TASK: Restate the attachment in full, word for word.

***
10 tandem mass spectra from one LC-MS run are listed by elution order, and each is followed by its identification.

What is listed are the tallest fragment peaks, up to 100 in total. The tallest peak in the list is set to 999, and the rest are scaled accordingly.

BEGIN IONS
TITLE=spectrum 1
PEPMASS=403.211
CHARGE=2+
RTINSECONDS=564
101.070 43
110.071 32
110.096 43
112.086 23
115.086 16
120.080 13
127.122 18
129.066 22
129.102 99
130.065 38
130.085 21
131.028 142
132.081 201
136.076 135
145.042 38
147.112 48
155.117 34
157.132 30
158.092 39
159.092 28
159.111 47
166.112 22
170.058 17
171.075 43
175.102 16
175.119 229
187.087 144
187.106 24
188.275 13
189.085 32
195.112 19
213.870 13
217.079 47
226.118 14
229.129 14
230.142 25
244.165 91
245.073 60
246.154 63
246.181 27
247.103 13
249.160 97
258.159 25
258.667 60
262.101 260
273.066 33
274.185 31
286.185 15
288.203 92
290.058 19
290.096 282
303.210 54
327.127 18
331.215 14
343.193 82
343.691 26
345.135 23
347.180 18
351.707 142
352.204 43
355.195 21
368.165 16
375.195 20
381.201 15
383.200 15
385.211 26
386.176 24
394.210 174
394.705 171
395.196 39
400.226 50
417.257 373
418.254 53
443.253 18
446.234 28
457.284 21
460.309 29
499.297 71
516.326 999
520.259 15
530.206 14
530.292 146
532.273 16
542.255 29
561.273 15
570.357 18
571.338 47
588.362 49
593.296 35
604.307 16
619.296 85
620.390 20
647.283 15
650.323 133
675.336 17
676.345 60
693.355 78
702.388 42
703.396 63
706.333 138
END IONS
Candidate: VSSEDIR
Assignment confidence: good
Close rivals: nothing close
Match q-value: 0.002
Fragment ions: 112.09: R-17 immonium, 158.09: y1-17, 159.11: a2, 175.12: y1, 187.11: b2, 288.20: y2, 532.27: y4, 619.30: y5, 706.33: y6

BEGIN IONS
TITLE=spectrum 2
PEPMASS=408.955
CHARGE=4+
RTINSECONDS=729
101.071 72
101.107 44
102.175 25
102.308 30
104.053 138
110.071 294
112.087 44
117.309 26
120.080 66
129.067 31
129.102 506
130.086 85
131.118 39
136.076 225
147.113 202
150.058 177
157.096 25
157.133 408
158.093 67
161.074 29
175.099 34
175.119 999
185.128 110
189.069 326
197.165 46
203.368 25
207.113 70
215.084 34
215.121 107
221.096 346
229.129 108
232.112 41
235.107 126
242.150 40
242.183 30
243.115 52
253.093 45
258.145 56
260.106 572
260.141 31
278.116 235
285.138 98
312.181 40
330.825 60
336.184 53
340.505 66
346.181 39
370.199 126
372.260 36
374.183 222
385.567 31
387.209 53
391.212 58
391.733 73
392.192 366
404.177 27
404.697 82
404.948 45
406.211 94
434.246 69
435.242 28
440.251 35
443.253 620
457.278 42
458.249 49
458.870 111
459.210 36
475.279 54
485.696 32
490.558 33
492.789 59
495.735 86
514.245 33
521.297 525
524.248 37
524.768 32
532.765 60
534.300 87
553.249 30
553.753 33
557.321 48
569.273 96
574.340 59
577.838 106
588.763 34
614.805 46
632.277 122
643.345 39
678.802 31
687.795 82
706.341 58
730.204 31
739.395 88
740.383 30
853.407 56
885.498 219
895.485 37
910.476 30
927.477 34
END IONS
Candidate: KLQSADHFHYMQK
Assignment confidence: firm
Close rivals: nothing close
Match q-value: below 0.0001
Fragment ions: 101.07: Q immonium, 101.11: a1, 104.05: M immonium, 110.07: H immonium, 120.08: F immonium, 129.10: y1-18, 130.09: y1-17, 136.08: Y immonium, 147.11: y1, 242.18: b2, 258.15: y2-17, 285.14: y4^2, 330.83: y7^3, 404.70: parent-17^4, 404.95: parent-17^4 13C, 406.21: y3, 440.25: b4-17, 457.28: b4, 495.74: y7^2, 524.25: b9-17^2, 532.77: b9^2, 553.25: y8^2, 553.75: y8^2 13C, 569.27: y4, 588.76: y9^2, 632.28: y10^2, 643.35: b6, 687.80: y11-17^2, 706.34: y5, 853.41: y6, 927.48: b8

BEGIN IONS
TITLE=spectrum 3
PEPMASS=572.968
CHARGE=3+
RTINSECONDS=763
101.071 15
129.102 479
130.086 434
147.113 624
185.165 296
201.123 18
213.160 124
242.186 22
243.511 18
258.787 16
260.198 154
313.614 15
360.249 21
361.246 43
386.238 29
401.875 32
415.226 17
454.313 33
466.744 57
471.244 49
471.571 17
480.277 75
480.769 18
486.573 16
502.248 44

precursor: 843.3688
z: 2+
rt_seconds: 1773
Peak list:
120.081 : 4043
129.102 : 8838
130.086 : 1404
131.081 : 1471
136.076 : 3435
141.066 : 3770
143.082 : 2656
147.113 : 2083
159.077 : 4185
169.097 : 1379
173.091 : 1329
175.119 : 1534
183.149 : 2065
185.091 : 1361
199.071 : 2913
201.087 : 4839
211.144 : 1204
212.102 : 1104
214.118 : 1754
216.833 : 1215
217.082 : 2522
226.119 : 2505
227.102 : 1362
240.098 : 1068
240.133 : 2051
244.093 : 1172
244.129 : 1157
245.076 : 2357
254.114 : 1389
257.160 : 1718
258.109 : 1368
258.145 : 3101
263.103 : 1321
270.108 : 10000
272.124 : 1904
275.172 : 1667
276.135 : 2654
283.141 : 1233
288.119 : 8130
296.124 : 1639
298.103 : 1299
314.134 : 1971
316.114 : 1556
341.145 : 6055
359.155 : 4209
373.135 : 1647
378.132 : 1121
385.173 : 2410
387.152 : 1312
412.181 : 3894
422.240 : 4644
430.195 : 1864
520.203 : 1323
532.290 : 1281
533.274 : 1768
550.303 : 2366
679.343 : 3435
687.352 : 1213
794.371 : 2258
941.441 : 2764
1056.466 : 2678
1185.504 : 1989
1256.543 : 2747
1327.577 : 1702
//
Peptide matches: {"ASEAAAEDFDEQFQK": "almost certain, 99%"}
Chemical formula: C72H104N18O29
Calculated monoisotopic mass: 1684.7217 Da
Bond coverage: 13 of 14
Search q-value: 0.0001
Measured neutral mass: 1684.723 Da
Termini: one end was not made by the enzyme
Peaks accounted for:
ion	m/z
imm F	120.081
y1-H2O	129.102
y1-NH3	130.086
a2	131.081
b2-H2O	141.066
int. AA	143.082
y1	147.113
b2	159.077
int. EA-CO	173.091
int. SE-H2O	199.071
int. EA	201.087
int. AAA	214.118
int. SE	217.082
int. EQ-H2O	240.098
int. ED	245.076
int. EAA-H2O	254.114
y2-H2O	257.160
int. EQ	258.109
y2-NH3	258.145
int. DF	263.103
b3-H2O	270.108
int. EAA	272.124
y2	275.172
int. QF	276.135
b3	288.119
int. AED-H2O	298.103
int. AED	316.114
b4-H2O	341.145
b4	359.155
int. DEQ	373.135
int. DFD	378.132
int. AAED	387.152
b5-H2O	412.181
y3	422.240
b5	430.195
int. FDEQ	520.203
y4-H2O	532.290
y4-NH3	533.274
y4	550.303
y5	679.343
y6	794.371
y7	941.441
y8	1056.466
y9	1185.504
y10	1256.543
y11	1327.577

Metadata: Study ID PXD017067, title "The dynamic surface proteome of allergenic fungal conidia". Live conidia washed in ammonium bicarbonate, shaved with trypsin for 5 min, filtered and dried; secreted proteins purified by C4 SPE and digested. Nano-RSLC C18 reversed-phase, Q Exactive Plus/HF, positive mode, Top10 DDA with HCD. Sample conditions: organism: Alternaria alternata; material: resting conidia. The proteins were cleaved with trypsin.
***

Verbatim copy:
10 tandem mass spectra from one LC-MS run are listed by elution order, and each is followed by its identification.

What is listed are the tallest fragment peaks, up to 100 in total. The tallest peak in the list is set to 999, and the rest are scaled accordingly.

BEGIN IONS
TITLE=spectrum 1
PEPMASS=403.211
CHARGE=2+
RTINSECONDS=564
101.070 43
110.071 32
110.096 43
112.086 23
115.086 16
120.080 13
127.122 18
129.066 22
129.102 99
130.065 38
130.085 21
131.028 142
132.081 201
136.076 135
145.042 38
147.112 48
155.117 34
157.132 30
158.092 39
159.092 28
159.111 47
166.112 22
170.058 17
171.075 43
175.102 16
175.119 229
187.087 144
187.106 24
188.275 13
189.085 32
195.112 19
213.870 13
217.079 47
226.118 14
229.129 14
230.142 25
244.165 91
245.073 60
246.154 63
246.181 27
247.103 13
249.160 97
258.159 25
258.667 60
262.101 260
273.066 33
274.185 31
286.185 15
288.203 92
290.058 19
290.096 282
303.210 54
327.127 18
331.215 14
343.193 82
343.691 26
345.135 23
347.180 18
351.707 142
352.204 43
355.195 21
368.165 16
375.195 20
381.201 15
383.200 15
385.211 26
386.176 24
394.210 174
394.705 171
395.196 39
400.226 50
417.257 373
418.254 53
443.253 18
446.234 28
457.284 21
460.309 29
499.297 71
516.326 999
520.259 15
530.206 14
530.292 146
532.273 16
542.255 29
561.273 15
570.357 18
571.338 47
588.362 49
593.296 35
604.307 16
619.296 85
620.390 20
647.283 15
650.323 133
675.336 17
676.345 60
693.355 78
702.388 42
703.396 63
706.333 138
END IONS
Candidate: VSSEDIR
Assignment confidence: good
Close rivals: nothing close
Match q-value: 0.002
Fragment ions: 112.09: R-17 immonium, 158.09: y1-17, 159.11: a2, 175.12: y1, 187.11: b2, 288.20: y2, 532.27: y4, 619.30: y5, 706.33: y6

BEGIN IONS
TITLE=spectrum 2
PEPMASS=408.955
CHARGE=4+
RTINSECONDS=729
101.071 72
101.107 44
102.175 25
102.308 30
104.053 138
110.071 294
112.087 44
117.309 26
120.080 66
129.067 31
129.102 506
130.086 85
131.118 39
136.076 225
147.113 202
150.058 177
157.096 25
157.133 408
158.093 67
161.074 29
175.099 34
175.119 999
185.128 110
189.069 326
197.165 46
203.368 25
207.113 70
215.084 34
215.121 107
221.096 346
229.129 108
232.112 41
235.107 126
242.150 40
242.183 30
243.115 52
253.093 45
258.145 56
260.106 572
260.141 31
278.116 235
285.138 98
312.181 40
330.825 60
336.184 53
340.505 66
346.181 39
370.199 126
372.260 36
374.183 222
385.567 31
387.209 53
391.212 58
391.733 73
392.192 366
404.177 27
404.697 82
404.948 45
406.211 94
434.246 69
435.242 28
440.251 35
443.253 620
457.278 42
458.249 49
458.870 111
459.210 36
475.279 54
485.696 32
490.558 33
492.789 59
495.735 86
514.245 33
521.297 525
524.248 37
524.768 32
532.765 60
534.300 87
553.249 30
553.753 33
557.321 48
569.273 96
574.340 59
577.838 106
588.763 34
614.805 46
632.277 122
643.345 39
678.802 31
687.795 82
706.341 58
730.204 31
739.395 88
740.383 30
853.407 56
885.498 219
895.485 37
910.476 30
927.477 34
END IONS
Candidate: KLQSADHFHYMQK
Assignment confidence: firm
Close rivals: nothing close
Match q-value: below 0.0001
Fragment ions: 101.07: Q immonium, 101.11: a1, 104.05: M immonium, 110.07: H immonium, 120.08: F immonium, 129.10: y1-18, 130.09: y1-17, 136.08: Y immonium, 147.11: y1, 242.18: b2, 258.15: y2-17, 285.14: y4^2, 330.83: y7^3, 404.70: parent-17^4, 404.95: parent-17^4 13C, 406.21: y3, 440.25: b4-17, 457.28: b4, 495.74: y7^2, 524.25: b9-17^2, 532.77: b9^2, 553.25: y8^2, 553.75: y8^2 13C, 569.27: y4, 588.76: y9^2, 632.28: y10^2, 643.35: b6, 687.80: y11-17^2, 706.34: y5, 853.41: y6, 927.48: b8

BEGIN IONS
TITLE=spectrum 3
PEPMASS=572.968
CHARGE=3+
RTINSECONDS=763
101.071 15
129.102 479
130.086 434
147.113 624
185.165 296
201.123 18
213.160 124
242.186 22
243.511 18
258.787 16
260.198 154
313.614 15
360.249 21
361.246 43
386.238 29
401.875 32
415.226 17
454.313 33
466.744 57
471.244 49
471.571 17
480.277 75
480.769 18
486.573 16
502.248 44

precursor: 843.3688
z: 2+
rt_seconds: 1773
Peak list:
120.081 : 4043
129.102 : 8838
130.086 : 1404
131.081 : 1471
136.076 : 3435
141.066 : 3770
143.082 : 2656
147.113 : 2083
159.077 : 4185
169.097 : 1379
173.091 : 1329
175.119 : 1534
183.149 : 2065
185.091 : 1361
199.071 : 2913
201.087 : 4839
211.144 : 1204
212.102 : 1104
214.118 : 1754
216.833 : 1215
217.082 : 2522
226.119 : 2505
227.102 : 1362
240.098 : 1068
240.133 : 2051
244.093 : 1172
244.129 : 1157
245.076 : 2357
254.114 : 1389
257.160 : 1718
258.109 : 1368
258.145 : 3101
263.103 : 1321
270.108 : 10000
272.124 : 1904
275.172 : 1667
276.135 : 2654
283.141 : 1233
288.119 : 8130
296.124 : 1639
298.103 : 1299
314.134 : 1971
316.114 : 1556
341.145 : 6055
359.155 : 4209
373.135 : 1647
378.132 : 1121
385.173 : 2410
387.152 : 1312
412.181 : 3894
422.240 : 4644
430.195 : 1864
520.203 : 1323
532.290 : 1281
533.274 : 1768
550.303 : 2366
679.343 : 3435
687.352 : 1213
794.371 : 2258
941.441 : 2764
1056.466 : 2678
1185.504 : 1989
1256.543 : 2747
1327.577 : 1702
//
Peptide matches: {"ASEAAAEDFDEQFQK": "almost certain, 99%"}
Chemical formula: C72H104N18O29
Calculated monoisotopic mass: 1684.7217 Da
Bond coverage: 13 of 14
Search q-value: 0.0001
Measured neutral mass: 1684.723 Da
Termini: one end was not made by the enzyme
Peaks accounted for:
ion	m/z
imm F	120.081
y1-H2O	129.102
y1-NH3	130.086
a2	131.081
b2-H2O	141.066
int. AA	143.082
y1	147.113
b2	159.077
int. EA-CO	173.091
int. SE-H2O	199.071
int. EA	201.087
int. AAA	214.118
int. SE	217.082
int. EQ-H2O	240.098
int. ED	245.076
int. EAA-H2O	254.114
y2-H2O	257.160
int. EQ	258.109
y2-NH3	258.145
int. DF	263.103
b3-H2O	270.108
int. EAA	272.124
y2	275.172
int. QF	276.135
b3	288.119
int. AED-H2O	298.103
int. AED	316.114
b4-H2O	341.145
b4	359.155
int. DEQ	373.135
int. DFD	378.132
int. AAED	387.152
b5-H2O	412.181
y3	422.240
b5	430.195
int. FDEQ	520.203
y4-H2O	532.290
y4-NH3	533.274
y4	550.303
y5	679.343
y6	794.371
y7	941.441
y8	1056.466
y9	1185.504
y10	1256.543
y11	1327.577

Metadata: Study ID PXD017067, title "The dynamic surface proteome of allergenic fungal conidia". Live conidia washed in ammonium bicarbonate, shaved with trypsin for 5 min, filtered and dried; secreted proteins purified by C4 SPE and digested. Nano-RSLC C18 reversed-phase, Q Exactive Plus/HF, positive mode, Top10 DDA with HCD. Sample conditions: organism: Alternaria alternata; material: resting conidia. The proteins were cleaved with trypsin.